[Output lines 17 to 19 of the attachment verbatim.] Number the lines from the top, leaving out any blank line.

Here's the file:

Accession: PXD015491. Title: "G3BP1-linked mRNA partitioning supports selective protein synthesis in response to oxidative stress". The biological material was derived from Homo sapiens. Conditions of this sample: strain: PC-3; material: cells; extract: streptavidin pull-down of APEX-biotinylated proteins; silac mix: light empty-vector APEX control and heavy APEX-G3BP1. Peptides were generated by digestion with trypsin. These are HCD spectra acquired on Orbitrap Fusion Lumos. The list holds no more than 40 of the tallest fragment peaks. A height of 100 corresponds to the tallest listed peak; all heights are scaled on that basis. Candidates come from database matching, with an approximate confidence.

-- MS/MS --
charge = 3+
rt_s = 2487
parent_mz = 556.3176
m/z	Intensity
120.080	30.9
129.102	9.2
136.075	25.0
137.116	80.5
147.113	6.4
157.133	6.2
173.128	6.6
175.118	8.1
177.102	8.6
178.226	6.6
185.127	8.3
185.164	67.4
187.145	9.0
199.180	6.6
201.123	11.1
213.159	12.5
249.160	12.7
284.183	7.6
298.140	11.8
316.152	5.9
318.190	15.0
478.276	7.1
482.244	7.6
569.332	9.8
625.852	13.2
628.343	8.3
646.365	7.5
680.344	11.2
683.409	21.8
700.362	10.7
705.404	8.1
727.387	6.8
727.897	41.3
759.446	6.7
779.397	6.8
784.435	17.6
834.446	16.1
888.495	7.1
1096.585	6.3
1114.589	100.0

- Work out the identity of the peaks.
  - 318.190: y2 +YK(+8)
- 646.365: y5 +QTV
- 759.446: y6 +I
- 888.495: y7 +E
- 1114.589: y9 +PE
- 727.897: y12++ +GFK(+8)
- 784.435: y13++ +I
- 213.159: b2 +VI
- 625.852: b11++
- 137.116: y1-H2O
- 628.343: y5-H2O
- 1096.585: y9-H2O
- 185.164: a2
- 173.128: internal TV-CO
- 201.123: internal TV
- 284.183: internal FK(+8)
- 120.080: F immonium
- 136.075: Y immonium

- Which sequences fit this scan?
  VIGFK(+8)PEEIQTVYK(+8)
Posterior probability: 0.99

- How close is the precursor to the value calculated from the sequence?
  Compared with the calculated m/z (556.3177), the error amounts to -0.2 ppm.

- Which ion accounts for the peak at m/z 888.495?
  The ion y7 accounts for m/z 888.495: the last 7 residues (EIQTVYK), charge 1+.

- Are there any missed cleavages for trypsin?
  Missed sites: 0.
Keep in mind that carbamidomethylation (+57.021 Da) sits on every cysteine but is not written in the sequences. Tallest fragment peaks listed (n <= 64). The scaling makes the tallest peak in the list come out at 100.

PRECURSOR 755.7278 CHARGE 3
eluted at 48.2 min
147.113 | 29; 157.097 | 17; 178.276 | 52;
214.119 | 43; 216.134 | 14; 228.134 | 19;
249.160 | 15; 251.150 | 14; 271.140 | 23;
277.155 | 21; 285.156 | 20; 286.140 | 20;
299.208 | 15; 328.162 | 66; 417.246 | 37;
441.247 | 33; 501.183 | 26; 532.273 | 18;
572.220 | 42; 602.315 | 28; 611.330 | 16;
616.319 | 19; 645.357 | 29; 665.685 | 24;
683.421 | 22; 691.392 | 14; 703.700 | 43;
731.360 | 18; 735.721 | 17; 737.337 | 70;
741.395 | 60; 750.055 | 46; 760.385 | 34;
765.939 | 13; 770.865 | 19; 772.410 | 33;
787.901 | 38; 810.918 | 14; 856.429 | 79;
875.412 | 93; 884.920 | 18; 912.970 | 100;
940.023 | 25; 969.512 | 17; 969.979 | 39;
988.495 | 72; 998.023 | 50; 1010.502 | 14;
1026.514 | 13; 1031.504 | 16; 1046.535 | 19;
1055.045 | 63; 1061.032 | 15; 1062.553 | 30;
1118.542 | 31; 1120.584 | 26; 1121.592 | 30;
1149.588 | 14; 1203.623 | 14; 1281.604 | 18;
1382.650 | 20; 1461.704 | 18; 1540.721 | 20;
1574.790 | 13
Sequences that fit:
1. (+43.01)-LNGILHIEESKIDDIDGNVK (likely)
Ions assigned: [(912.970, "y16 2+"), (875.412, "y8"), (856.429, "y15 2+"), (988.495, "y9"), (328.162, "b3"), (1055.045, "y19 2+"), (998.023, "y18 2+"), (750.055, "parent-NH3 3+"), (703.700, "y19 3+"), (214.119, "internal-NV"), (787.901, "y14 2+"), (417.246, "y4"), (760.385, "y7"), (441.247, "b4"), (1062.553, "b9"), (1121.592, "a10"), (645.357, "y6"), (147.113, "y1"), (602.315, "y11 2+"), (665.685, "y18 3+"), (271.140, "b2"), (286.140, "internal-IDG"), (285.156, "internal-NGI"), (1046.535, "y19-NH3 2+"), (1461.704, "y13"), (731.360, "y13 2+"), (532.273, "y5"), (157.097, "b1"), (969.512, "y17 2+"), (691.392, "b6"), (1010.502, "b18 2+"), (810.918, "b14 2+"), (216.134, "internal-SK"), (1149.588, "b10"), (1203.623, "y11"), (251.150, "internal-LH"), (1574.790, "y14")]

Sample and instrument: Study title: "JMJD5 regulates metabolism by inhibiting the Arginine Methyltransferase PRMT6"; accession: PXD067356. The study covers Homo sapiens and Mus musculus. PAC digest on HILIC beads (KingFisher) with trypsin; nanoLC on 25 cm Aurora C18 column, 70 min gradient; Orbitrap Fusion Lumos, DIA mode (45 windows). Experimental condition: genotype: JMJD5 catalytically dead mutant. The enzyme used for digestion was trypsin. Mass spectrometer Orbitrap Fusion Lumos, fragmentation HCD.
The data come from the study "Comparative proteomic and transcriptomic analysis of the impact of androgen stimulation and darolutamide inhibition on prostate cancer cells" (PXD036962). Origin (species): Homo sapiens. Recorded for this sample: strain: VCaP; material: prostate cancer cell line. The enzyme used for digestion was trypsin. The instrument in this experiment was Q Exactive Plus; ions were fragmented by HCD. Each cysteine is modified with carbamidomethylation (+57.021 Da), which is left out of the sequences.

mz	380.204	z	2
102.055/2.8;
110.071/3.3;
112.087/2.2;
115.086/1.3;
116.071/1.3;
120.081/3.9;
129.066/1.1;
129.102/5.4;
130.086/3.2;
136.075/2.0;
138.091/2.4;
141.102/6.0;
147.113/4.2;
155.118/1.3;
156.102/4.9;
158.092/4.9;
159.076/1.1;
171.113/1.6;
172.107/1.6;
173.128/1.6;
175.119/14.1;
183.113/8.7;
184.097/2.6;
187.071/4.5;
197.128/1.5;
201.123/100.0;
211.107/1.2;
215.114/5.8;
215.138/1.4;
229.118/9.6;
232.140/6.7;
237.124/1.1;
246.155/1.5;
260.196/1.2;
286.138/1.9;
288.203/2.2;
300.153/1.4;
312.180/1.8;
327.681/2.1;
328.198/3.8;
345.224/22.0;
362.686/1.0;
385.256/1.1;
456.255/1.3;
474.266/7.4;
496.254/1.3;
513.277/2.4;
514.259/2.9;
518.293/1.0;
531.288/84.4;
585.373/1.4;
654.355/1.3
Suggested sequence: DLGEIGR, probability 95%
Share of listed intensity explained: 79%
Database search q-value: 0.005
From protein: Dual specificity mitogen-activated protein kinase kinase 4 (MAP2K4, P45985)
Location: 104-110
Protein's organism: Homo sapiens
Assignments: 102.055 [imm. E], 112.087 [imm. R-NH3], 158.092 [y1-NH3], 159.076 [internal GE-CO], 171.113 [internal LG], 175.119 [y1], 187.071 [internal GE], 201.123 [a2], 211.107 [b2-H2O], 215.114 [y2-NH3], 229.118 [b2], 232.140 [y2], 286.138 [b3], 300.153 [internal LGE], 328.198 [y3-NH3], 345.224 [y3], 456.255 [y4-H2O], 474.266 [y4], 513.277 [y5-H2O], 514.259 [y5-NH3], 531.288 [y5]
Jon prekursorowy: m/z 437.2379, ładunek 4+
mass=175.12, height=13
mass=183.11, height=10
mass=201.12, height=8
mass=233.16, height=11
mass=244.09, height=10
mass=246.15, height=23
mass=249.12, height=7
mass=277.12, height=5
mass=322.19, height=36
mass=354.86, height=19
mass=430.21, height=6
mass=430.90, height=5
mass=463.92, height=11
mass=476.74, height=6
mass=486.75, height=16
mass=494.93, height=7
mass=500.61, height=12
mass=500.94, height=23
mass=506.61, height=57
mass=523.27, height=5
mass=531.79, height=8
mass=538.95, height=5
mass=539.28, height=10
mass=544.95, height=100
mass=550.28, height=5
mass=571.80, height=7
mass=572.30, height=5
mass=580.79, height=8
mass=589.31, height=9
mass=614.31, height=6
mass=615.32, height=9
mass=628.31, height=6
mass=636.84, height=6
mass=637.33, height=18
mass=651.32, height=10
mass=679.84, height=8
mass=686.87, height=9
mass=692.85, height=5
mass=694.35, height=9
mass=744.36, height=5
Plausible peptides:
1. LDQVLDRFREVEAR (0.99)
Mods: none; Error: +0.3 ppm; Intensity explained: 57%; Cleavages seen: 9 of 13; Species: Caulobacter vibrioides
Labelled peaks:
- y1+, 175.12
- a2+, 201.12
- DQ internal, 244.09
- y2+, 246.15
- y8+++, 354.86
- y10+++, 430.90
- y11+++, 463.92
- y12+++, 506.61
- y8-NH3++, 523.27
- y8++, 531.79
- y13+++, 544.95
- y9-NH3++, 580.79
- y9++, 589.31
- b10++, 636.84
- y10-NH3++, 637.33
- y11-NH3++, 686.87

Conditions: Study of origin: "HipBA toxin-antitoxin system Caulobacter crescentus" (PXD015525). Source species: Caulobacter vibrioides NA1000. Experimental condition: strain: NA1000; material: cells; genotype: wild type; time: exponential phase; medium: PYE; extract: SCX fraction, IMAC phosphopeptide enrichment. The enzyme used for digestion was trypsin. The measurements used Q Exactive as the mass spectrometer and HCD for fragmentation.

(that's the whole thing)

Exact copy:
185.127	8.3
185.164	67.4
187.145	9.0